The sequential application of macroalgal biosorbents for the bioremediation of a complex industrial effluent

Kidgell, Joel T., de Nys, Rocky, Paul, Nicholas A., and Roberts, David A. (2014) The sequential application of macroalgal biosorbents for the bioremediation of a complex industrial effluent. PLoS ONE, 9 (7). e101309.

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Fe-treated biochar and raw biochar produced from macroalgae are effective biosorbents of metalloids and metals, respectively. However, the treatment of complex effluents that contain both metalloid and metal contaminants presents a challenging scenario. We test a multiple-biosorbent approach to bioremediation using Fe-biochar and biochar to remediate both metalloids and metals from the effluent from a coal-fired power station. First, a model was derived from published data for this effluent to predict the biosorption of 21 elements by Fe-biochar and biochar. The modelled outputs were then used to design biosorption experiments using Fe-biochar and biochar, both simultaneously and in sequence, to treat effluent containing multiple contaminants in excess of water quality criteria. The waste water was produced during ash disposal at an Australian coal-fired power station. The application of Fe-biochar and biochar, either simultaneously or sequentially, resulted in a more comprehensive remediation of metalloids and metals compared to either biosorbent used individually. The most effective treatment was the sequential use of Fe-biochar to remove metalloids from the waste water, followed by biochar to remove metals. Al, Cd, Cr, Cu, Mn, Ni, Pb, Zn were reduced to the lowest concentration following the sequential application of the two biosorbents, and their final concentrations were predicted by the model. Overall, 17 of the 21 elements measured were remediated to, or below, the concentrations that were predicted by the model. Both metalloids and metals can be remediated from complex effluent using biosorbents with different characteristics but derived from a single feedstock. Furthermore, the extent of remediation can be predicted for similar effluents using additive models.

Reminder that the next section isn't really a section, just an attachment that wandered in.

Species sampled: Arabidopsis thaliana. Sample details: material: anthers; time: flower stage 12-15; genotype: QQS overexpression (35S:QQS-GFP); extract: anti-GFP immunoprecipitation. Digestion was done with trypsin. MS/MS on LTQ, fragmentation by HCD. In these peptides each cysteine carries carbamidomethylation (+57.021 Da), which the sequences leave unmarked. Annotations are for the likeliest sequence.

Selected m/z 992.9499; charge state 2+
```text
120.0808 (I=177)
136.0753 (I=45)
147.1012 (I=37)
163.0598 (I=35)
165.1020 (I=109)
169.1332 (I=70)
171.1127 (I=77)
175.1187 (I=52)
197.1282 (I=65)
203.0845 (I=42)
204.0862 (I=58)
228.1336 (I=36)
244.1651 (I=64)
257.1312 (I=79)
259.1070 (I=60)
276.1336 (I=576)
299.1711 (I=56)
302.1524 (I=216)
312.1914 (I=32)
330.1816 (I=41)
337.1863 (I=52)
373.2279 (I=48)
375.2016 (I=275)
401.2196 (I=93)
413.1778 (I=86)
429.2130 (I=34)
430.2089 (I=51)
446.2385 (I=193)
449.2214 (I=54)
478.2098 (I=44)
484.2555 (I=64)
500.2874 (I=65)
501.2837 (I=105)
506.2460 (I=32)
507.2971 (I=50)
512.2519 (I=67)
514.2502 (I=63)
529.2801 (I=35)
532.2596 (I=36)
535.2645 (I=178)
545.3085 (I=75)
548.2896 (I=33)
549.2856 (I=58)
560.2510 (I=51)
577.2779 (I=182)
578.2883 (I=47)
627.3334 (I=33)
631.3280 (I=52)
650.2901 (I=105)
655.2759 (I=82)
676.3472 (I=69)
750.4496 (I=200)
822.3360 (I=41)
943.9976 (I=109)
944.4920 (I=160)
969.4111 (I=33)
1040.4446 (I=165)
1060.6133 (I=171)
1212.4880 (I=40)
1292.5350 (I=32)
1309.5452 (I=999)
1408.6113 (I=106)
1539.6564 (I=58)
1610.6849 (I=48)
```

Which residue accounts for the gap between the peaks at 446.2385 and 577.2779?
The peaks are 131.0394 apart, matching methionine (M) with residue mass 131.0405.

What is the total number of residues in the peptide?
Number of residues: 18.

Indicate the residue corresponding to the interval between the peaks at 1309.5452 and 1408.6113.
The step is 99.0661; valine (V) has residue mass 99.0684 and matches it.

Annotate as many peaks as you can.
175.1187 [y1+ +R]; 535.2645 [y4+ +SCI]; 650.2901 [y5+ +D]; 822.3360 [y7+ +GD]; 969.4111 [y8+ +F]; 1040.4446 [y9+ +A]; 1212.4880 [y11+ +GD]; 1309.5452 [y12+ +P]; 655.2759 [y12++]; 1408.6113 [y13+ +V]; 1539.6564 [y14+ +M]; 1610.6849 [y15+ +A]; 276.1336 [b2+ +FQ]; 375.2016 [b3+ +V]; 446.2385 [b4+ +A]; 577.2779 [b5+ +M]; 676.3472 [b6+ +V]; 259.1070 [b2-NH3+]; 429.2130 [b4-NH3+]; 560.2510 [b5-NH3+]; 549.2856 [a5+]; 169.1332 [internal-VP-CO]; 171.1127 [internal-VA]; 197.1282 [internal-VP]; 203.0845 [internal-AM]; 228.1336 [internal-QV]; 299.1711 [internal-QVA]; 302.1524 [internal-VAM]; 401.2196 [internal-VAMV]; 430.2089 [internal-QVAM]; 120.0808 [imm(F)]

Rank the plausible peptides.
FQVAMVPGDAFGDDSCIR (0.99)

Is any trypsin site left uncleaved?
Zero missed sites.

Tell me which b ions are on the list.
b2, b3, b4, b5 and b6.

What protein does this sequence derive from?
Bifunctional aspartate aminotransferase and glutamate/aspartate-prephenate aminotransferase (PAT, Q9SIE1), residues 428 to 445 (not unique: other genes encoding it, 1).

Item ID: 34311
Item Type: Article (Research - C1)
ISSN: 1932-6203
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© 2014 Kidgell et al. This is an open-access article distributed under the terms of the Creative Commons Attribution License, which permits unrestricted use, distribution, and reproduction in any medium, provided the original author and source are credited.

Funders: Advanced Manufacturing Cooperative Research Centre (AMCRC), Australian Renewable Energy Agency (ARENA)
Date Deposited: 07 Aug 2014 03:26
FoR Codes: 10 TECHNOLOGY > 1002 Environmental Biotechnology > 100203 Bioremediation @ 100%
SEO Codes: 96 ENVIRONMENT > 9609 Land and Water Management > 960912 Urban and Industrial Water Management @ 100%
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